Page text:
By Shannon Selis
When heading somewhere new, it only seems natural to compare the new place to the old, right? We become so accustomed to our surroundings and routines that change, albeit wanted, is what we come to resist. One moves to a new city where the pace is faster than the last one. One moves to a new state where the accents and dialect sound funny. One moves to a new country where, thankfully, there’s still a McDonalds. But, does this chicken sandwich taste weird to you? Nothing will ever be like it was “where I come from.”
I lived in Florida for the majority of my life. In 2007 I moved out to Hawai’i for a couple of years. People seemed nicer, the beaches seemed prettier, the food seemed to taste better. But my apartment was more expensive, the ocean was colder, the sun set sooner. Hawai’i and Florida are two beach vacation destinations. They both have swaying palm trees and golden beaches. They both have the best seafood and coldest pina coladas. They seem so similar but are so different. Florida is made up of southerners, retired northerners, and second generation Hispanics. Hawai’i is made up of Samoans, Phillipinos, Pacific Islanders, Japanese, Mexicans, and haole (white people/foreigners). The mindset is different, the expenses are different, the history is as similar as it is different. After a few months, I realized it just was not fair to compare Florida and Hawai’i.
I moved back to Florida a couple of years later and I was miserable. The drivers were too aggressive, the people were so rude, the sushi was not as sweet, and the weather was not amicable. I had done a 180°. I was now comparing the home I had known my whole life to the home I had called paradise for only a couple of years. I know I will go back someday, but there was more traveling that I wanted to experience.
I spent about three years in Florida after my abrupt return. The majority was spent in Orlando and the final 10 months were spent in Tampa. Two cities about an hour apart could not be any more different. Yes, Orlando had Walt Disney World, Universal Studios, Seaworld, and other fantastic attractions. Tampa had Busch Gardens. I may have frequented any of those parks less than a handful of times in that three-year period. Tampa was so different! The crowd seemed younger and more attractive. There were more food options at closer range. The sun seemed to shine brighter! But it was also more ghetto. And more country. And the traffic seemed as bad, if not worse. It was not until January 2012, when I began my TEFL certification course, I remembered: it was not fair to compare Orlando and Tampa.
Flash forward to the start of September 2013: I have moved to South Korea to teach English. The time between Tampa and Ulsan, I spent in Suratthani, Thailand teaching my first year of English. I was teaching primary school private students. I taught students between the ages of 4 – 12 (with the occasional private tutoring for adults). Now my students vary between the ages of 11 – 15. I was barely able to get the kids in Thailand to read the word ‘the.’ Now I am having class debates about gay discrimination in Russia. I was having students spell colors and fill in the blanks to sentences in their workbooks in Thailand. In Korea my students are writing multiple page essays. Nobody in their right mind would try comparing the education levels of lower primary students to low-mid secondary school students. Needless to say, I got over that one real quick.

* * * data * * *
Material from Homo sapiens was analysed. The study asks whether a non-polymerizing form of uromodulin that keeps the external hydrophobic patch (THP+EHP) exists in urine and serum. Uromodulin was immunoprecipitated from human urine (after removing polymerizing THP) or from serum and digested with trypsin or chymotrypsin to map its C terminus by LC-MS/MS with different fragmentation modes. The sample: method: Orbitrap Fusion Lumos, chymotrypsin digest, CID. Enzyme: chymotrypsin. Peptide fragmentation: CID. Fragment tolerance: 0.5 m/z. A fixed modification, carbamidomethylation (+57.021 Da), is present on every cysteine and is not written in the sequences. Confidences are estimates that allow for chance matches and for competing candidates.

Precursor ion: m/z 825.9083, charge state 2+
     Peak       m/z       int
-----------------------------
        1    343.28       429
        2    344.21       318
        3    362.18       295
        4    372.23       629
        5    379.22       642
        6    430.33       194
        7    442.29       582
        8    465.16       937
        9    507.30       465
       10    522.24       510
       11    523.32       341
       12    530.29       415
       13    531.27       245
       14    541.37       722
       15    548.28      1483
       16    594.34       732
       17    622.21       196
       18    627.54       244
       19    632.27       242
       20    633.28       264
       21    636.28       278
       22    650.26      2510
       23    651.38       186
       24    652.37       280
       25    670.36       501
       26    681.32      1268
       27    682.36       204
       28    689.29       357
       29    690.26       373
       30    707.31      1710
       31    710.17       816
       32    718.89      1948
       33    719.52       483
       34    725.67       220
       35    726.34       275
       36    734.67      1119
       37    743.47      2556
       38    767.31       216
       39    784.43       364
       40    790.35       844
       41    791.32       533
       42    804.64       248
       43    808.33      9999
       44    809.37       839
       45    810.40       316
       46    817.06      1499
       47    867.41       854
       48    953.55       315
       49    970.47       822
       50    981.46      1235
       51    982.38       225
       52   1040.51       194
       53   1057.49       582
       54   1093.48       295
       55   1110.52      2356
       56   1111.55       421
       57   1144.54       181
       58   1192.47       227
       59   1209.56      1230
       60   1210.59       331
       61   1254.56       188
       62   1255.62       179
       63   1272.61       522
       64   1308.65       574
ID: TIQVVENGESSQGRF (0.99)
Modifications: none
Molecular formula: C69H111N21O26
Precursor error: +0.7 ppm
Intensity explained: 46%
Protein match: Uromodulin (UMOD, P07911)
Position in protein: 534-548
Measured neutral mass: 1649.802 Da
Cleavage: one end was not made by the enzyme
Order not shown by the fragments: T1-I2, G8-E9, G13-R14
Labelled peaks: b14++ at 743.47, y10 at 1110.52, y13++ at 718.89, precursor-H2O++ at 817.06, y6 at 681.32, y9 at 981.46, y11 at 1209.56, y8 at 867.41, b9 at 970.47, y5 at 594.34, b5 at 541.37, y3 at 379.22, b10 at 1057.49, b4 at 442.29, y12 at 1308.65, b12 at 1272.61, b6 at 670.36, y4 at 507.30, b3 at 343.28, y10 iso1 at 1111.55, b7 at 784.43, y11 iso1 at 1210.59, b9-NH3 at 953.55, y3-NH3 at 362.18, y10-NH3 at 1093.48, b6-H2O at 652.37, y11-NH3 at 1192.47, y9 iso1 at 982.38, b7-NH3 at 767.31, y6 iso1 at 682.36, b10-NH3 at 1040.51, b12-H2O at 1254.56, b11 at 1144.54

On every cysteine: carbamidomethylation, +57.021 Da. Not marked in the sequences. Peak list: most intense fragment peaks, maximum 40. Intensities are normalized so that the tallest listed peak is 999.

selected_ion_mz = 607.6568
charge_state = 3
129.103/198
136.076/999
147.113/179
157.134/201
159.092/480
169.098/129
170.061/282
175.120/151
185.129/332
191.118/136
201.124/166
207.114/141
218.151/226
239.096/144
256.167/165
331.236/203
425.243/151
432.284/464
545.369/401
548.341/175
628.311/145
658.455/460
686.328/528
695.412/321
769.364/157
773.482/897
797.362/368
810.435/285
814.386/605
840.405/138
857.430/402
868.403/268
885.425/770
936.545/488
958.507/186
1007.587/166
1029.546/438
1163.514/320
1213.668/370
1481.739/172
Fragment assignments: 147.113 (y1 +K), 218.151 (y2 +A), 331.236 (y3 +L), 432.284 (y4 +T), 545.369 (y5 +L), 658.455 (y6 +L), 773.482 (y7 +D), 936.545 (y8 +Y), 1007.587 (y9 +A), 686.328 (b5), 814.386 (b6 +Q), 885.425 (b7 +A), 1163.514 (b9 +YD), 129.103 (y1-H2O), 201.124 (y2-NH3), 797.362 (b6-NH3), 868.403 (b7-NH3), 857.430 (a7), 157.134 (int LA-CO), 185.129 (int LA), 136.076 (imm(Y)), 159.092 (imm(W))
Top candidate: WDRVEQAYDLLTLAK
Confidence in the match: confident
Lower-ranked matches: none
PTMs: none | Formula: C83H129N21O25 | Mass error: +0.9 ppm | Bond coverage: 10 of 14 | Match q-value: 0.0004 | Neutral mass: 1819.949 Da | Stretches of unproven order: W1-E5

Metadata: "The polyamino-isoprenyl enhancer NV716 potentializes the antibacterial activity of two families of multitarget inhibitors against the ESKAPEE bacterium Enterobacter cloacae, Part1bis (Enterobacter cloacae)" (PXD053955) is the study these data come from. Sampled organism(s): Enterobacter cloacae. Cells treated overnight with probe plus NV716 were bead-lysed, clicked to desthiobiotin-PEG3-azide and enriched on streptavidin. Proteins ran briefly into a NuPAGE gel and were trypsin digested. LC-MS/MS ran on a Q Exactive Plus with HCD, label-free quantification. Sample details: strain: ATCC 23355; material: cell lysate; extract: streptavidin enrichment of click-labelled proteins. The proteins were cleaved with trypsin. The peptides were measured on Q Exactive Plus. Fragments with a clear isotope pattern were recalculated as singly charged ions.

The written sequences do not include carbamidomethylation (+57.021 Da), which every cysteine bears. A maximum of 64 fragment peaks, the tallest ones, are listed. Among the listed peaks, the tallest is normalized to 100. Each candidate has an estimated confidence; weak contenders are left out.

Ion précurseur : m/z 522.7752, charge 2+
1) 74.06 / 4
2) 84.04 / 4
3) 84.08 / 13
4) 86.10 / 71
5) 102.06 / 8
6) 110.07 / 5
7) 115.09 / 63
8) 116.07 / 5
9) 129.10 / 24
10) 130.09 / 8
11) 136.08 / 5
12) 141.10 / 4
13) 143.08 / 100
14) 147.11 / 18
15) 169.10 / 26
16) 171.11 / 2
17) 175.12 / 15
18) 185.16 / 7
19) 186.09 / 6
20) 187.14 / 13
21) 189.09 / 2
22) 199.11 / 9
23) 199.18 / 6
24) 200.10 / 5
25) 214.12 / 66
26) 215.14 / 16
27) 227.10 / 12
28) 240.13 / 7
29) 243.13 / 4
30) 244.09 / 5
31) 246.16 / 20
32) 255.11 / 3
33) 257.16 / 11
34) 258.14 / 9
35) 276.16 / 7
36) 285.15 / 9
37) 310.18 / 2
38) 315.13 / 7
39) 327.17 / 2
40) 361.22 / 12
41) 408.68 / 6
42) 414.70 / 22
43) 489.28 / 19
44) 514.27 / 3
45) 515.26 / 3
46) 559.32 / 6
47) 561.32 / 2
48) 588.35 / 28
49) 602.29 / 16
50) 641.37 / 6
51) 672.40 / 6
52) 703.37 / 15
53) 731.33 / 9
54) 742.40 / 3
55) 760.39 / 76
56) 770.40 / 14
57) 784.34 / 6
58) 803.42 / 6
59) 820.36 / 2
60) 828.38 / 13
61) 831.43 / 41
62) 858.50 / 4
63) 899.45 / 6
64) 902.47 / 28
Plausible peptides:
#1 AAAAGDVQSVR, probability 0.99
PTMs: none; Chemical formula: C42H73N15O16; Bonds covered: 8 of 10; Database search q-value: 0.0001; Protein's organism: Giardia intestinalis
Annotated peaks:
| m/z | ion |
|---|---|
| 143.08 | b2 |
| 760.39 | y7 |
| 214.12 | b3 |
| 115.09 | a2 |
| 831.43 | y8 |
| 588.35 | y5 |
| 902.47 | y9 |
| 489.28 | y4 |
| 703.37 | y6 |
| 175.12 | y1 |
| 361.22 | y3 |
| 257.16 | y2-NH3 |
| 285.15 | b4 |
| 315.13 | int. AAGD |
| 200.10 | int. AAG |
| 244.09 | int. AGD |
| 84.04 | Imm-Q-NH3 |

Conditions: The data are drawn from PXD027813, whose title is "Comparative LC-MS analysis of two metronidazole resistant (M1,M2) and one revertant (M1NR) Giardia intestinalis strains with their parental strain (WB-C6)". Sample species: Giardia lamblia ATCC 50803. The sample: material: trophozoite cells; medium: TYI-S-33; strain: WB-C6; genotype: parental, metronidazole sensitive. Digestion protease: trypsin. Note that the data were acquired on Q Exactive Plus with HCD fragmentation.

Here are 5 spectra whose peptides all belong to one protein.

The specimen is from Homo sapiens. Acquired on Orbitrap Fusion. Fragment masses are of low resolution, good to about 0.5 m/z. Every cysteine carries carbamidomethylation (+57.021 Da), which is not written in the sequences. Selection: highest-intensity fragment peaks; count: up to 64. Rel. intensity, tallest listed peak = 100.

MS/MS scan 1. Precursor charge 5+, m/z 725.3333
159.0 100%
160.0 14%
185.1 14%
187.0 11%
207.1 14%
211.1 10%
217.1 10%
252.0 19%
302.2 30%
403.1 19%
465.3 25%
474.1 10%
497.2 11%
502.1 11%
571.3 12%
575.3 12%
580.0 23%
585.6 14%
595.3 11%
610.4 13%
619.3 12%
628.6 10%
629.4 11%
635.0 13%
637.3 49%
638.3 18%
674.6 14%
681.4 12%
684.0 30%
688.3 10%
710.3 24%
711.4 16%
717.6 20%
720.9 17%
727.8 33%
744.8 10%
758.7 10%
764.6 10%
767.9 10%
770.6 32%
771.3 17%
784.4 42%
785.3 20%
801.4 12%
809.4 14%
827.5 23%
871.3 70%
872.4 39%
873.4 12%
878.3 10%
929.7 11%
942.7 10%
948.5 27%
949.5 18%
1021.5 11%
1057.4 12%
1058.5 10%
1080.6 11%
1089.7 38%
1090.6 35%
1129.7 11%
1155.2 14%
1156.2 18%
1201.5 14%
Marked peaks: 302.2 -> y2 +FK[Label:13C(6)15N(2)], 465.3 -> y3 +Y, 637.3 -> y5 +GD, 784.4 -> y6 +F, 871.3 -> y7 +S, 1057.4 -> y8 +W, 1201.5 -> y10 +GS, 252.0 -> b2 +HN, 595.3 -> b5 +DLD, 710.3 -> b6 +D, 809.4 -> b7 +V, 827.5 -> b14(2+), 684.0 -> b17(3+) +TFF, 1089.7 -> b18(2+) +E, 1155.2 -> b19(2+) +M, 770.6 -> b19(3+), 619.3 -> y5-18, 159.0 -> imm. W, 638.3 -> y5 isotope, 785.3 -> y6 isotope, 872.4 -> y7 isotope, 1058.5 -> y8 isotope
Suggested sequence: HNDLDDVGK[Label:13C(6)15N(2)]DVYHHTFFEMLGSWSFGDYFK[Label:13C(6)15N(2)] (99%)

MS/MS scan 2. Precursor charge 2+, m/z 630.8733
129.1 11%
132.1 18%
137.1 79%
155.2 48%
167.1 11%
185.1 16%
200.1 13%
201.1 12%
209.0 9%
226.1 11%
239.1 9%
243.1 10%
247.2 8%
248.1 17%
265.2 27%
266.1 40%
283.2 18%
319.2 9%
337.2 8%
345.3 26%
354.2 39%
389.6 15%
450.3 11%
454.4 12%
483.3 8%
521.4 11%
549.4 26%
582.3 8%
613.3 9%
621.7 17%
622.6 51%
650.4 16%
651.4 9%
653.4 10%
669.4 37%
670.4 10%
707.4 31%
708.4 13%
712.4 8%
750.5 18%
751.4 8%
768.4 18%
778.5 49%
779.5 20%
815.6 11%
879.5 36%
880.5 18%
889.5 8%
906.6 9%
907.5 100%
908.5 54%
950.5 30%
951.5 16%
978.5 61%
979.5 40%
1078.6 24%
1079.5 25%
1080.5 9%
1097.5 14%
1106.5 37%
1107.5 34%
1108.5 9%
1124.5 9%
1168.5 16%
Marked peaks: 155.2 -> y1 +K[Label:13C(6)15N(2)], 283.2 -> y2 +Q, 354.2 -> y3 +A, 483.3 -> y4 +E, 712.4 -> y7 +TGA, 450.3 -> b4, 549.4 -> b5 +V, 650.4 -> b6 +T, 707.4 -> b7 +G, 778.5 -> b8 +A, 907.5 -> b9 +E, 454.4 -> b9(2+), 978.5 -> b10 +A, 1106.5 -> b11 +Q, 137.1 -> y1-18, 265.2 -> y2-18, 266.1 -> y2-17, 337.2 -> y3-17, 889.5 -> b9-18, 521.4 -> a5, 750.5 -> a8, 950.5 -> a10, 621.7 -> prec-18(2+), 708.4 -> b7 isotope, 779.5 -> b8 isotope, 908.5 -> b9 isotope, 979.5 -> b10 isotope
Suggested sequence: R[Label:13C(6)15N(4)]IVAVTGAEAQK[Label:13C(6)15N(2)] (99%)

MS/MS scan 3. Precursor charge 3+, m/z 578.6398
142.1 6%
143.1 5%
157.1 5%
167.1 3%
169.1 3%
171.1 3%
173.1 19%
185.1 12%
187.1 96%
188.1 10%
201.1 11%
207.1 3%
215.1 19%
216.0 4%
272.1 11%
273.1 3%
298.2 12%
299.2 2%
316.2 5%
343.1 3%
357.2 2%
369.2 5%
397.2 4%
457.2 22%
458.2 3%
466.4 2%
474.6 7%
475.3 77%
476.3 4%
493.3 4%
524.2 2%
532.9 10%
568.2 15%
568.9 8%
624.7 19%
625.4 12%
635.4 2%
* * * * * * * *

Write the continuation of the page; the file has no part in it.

I know better, but I find myself still comparing South Korea to Thailand. The two countries are incredibly different and I am fully aware of this. My only experience with “Asia” is the year I had in Thailand (and the 2 weeks in Hong Kong). That experience is not even in a big city like Bangkok. Suratthani barely had buildings taller than 4 floors. Now I live in a building that has 13 floors. I had a view of a schoolyard, and now I overlook a city with mountains in the background. The sound of dogs barking and Thais singing karaoke filled my room last year. Now my apartment is filled with the sounds of construction, busy streets, and Koreans singing karaoke – huh, I guess that won’t change. For the equivalent of $3.50, I could eat an entire fish with sticky rice and drink a bottle of Sprite in Suratthani. For the equivalent of $10 I can eat a bowl of pasta in Ulsan. I knew almost everyone that was farang (foreigner) in my ‘city’ in Thailand. It would be a feat to know the thousands of foreigners living in Ulsan. The differences cannot even be compared.
Perhaps I know now from experience, or perhaps the differences are so vast; it only took me a couple of weeks this time to reach this realization. I hope it sticks firmer when I move on to a new place again. It just is not fair to try to compare anywhere to anywhere.
Shannon Selis is an English teacher and massage therapist currently frequenting South Korean karaoke bars. When she’s not teaching, singing show tunes, or mastering recipes, she shares her experiences at wittylmt and Another Food Thing.